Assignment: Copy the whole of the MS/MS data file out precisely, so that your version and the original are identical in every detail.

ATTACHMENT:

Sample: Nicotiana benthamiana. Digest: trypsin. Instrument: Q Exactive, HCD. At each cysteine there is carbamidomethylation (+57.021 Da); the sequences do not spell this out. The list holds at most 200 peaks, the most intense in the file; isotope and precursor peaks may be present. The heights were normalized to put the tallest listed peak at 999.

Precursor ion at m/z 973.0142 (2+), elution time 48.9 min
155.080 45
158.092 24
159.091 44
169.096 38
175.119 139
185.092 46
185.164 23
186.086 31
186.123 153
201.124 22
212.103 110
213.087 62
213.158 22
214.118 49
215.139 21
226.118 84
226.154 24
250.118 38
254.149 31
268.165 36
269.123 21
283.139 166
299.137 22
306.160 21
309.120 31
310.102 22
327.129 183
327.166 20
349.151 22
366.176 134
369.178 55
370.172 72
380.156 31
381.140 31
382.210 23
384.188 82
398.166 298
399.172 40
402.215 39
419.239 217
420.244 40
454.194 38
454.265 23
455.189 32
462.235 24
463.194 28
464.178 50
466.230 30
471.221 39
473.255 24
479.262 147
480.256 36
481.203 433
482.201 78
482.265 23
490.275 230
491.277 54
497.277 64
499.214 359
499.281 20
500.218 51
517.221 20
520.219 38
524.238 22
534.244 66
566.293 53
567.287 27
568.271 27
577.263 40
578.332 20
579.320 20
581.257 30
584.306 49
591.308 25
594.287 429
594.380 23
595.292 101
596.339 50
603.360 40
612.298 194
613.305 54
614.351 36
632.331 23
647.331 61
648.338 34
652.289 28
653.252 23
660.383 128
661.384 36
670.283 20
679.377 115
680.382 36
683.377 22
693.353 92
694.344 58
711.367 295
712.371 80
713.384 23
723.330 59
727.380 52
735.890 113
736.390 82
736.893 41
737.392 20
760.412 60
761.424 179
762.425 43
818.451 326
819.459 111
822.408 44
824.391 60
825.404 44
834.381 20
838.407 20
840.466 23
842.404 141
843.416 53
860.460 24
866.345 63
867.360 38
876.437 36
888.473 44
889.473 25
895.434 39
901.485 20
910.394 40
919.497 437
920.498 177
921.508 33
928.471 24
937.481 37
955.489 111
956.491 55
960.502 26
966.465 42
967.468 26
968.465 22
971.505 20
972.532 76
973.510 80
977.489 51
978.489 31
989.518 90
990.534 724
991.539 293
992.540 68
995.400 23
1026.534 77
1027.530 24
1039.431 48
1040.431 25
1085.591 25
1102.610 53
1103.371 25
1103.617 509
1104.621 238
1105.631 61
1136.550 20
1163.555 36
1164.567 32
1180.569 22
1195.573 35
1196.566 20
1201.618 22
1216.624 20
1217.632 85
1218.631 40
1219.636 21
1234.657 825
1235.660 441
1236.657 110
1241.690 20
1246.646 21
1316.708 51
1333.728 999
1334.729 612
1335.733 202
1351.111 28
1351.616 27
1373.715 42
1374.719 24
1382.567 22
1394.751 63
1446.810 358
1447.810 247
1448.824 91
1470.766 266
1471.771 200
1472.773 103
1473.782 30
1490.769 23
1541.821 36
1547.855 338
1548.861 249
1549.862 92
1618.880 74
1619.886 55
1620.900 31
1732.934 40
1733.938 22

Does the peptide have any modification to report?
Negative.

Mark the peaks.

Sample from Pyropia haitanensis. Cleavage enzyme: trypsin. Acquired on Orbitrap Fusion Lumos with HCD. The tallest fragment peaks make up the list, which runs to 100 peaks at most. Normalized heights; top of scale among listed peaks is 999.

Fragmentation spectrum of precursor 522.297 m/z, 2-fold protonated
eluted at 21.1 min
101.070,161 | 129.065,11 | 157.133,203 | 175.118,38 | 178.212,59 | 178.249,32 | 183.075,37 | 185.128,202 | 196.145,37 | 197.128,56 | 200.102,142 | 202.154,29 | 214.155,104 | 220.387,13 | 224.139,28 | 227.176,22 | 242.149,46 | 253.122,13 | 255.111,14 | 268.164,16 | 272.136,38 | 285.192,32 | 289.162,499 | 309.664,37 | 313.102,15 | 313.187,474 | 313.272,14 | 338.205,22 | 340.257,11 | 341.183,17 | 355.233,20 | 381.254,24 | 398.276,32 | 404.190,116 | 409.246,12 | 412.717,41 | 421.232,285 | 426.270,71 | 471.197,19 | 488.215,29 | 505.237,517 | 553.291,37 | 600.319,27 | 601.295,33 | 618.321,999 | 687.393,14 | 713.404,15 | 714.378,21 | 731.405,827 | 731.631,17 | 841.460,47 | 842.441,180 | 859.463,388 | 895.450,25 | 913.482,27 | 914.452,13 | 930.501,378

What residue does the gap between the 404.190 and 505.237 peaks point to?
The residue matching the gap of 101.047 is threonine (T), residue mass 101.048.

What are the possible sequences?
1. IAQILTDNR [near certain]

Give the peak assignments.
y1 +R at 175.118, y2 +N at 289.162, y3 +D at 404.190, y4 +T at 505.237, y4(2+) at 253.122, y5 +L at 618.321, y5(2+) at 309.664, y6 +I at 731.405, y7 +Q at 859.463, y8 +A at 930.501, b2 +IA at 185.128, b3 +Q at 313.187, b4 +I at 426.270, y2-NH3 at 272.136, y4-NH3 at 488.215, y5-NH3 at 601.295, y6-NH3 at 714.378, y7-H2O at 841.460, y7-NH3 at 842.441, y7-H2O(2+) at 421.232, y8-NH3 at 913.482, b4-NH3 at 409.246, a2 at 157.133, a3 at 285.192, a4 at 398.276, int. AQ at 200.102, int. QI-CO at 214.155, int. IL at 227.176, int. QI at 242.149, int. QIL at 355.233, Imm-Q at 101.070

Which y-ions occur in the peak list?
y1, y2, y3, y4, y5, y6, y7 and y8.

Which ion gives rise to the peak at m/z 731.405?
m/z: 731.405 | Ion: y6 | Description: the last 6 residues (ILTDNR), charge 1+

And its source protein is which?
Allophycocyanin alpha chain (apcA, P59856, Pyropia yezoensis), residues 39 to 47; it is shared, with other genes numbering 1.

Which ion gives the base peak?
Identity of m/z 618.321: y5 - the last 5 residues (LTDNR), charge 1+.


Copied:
Sample: Nicotiana benthamiana. Digest: trypsin. Instrument: Q Exactive, HCD. At each cysteine there is carbamidomethylation (+57.021 Da); the sequences do not spell this out. The list holds at most 200 peaks, the most intense in the file; isotope and precursor peaks may be present. The heights were normalized to put the tallest listed peak at 999.

Precursor ion at m/z 973.0142 (2+), elution time 48.9 min
155.080 45
158.092 24
159.091 44
169.096 38
175.119 139
185.092 46
185.164 23
186.086 31
186.123 153
201.124 22
212.103 110
213.087 62
213.158 22
214.118 49
215.139 21
226.118 84
226.154 24
250.118 38
254.149 31
268.165 36
269.123 21
283.139 166
299.137 22
306.160 21
309.120 31
310.102 22
327.129 183
327.166 20
349.151 22
366.176 134
369.178 55
370.172 72
380.156 31
381.140 31
382.210 23
384.188 82
398.166 298
399.172 40
402.215 39
419.239 217
420.244 40
454.194 38
454.265 23
455.189 32
462.235 24
463.194 28
464.178 50
466.230 30
471.221 39
473.255 24
479.262 147
480.256 36
481.203 433
482.201 78
482.265 23
490.275 230
491.277 54
497.277 64
499.214 359
499.281 20
500.218 51
517.221 20
520.219 38
524.238 22
534.244 66
566.293 53
567.287 27
568.271 27
577.263 40
578.332 20
579.320 20
581.257 30
584.306 49
591.308 25
594.287 429
594.380 23
595.292 101
596.339 50
603.360 40
612.298 194
613.305 54
614.351 36
632.331 23
647.331 61
648.338 34
652.289 28
653.252 23
660.383 128
661.384 36
670.283 20
679.377 115
680.382 36
683.377 22
693.353 92
694.344 58
711.367 295
712.371 80
713.384 23
723.330 59
727.380 52
735.890 113
736.390 82
736.893 41
737.392 20
760.412 60
761.424 179
762.425 43
818.451 326
819.459 111
822.408 44
824.391 60
825.404 44
834.381 20
838.407 20
840.466 23
842.404 141
843.416 53
860.460 24
866.345 63
867.360 38
876.437 36
888.473 44
889.473 25
895.434 39
901.485 20
910.394 40
919.497 437
920.498 177
921.508 33
928.471 24
937.481 37
955.489 111
956.491 55
960.502 26
966.465 42
967.468 26
968.465 22
971.505 20
972.532 76
973.510 80
977.489 51
978.489 31
989.518 90
990.534 724
991.539 293
992.540 68
995.400 23
1026.534 77
1027.530 24
1039.431 48
1040.431 25
1085.591 25
1102.610 53
1103.371 25
1103.617 509
1104.621 238
1105.631 61
1136.550 20
1163.555 36
1164.567 32
1180.569 22
1195.573 35
1196.566 20
1201.618 22
1216.624 20
1217.632 85
1218.631 40
1219.636 21
1234.657 825
1235.660 441
1236.657 110
1241.690 20
1246.646 21
1316.708 51
1333.728 999
1334.729 612
1335.733 202
1351.111 28
1351.616 27
1373.715 42
1374.719 24
1382.567 22
1394.751 63
1446.810 358
1447.810 247
1448.824 91
1470.766 266
1471.771 200
1472.773 103
1473.782 30
1490.769 23
1541.821 36
1547.855 338
1548.861 249
1549.862 92
1618.880 74
1619.886 55
1620.900 31
1732.934 40
1733.938 22

Does the peptide have any modification to report?
Negative.

Mark the peaks.

Sample from Pyropia haitanensis. Cleavage enzyme: trypsin. Acquired on Orbitrap Fusion Lumos with HCD. The tallest fragment peaks make up the list, which runs to 100 peaks at most. Normalized heights; top of scale among listed peaks is 999.

Fragmentation spectrum of precursor 522.297 m/z, 2-fold protonated
eluted at 21.1 min
101.070,161 | 129.065,11 | 157.133,203 | 175.118,38 | 178.212,59 | 178.249,32 | 183.075,37 | 185.128,202 | 196.145,37 | 197.128,56 | 200.102,142 | 202.154,29 | 214.155,104 | 220.387,13 | 224.139,28 | 227.176,22 | 242.149,46 | 253.122,13 | 255.111,14 | 268.164,16 | 272.136,38 | 285.192,32 | 289.162,499 | 309.664,37 | 313.102,15 | 313.187,474 | 313.272,14 | 338.205,22 | 340.257,11 | 341.183,17 | 355.233,20 | 381.254,24 | 398.276,32 | 404.190,116 | 409.246,12 | 412.717,41 | 421.232,285 | 426.270,71 | 471.197,19 | 488.215,29 | 505.237,517 | 553.291,37 | 600.319,27 | 601.295,33 | 618.321,999 | 687.393,14 | 713.404,15 | 714.378,21 | 731.405,827 | 731.631,17 | 841.460,47 | 842.441,180 | 859.463,388 | 895.450,25 | 913.482,27 | 914.452,13 | 930.501,378

What residue does the gap between the 404.190 and 505.237 peaks point to?
The residue matching the gap of 101.047 is threonine (T), residue mass 101.048.

What are the possible sequences?
1. IAQILTDNR [near certain]

Give the peak assignments.
y1 +R at 175.118, y2 +N at 289.162, y3 +D at 404.190, y4 +T at 505.237, y4(2+) at 253.122, y5 +L at 618.321, y5(2+) at 309.664, y6 +I at 731.405, y7 +Q at 859.463, y8 +A at 930.501, b2 +IA at 185.128, b3 +Q at 313.187, b4 +I at 426.270, y2-NH3 at 272.136, y4-NH3 at 488.215, y5-NH3 at 601.295, y6-NH3 at 714.378, y7-H2O at 841.460, y7-NH3 at 842.441, y7-H2O(2+) at 421.232, y8-NH3 at 913.482, b4-NH3 at 409.246, a2 at 157.133, a3 at 285.192, a4 at 398.276, int. AQ at 200.102, int. QI-CO at 214.155, int. IL at 227.176, int. QI at 242.149, int. QIL at 355.233, Imm-Q at 101.070

Which y-ions occur in the peak list?
y1, y2, y3, y4, y5, y6, y7 and y8.

Which ion gives rise to the peak at m/z 731.405?
m/z: 731.405 | Ion: y6 | Description: the last 6 residues (ILTDNR), charge 1+

And its source protein is which?
Allophycocyanin alpha chain (apcA, P59856, Pyropia yezoensis), residues 39 to 47; it is shared, with other genes numbering 1.

Which ion gives the base peak?
Identity of m/z 618.321: y5 - the last 5 residues (LTDNR), charge 1+.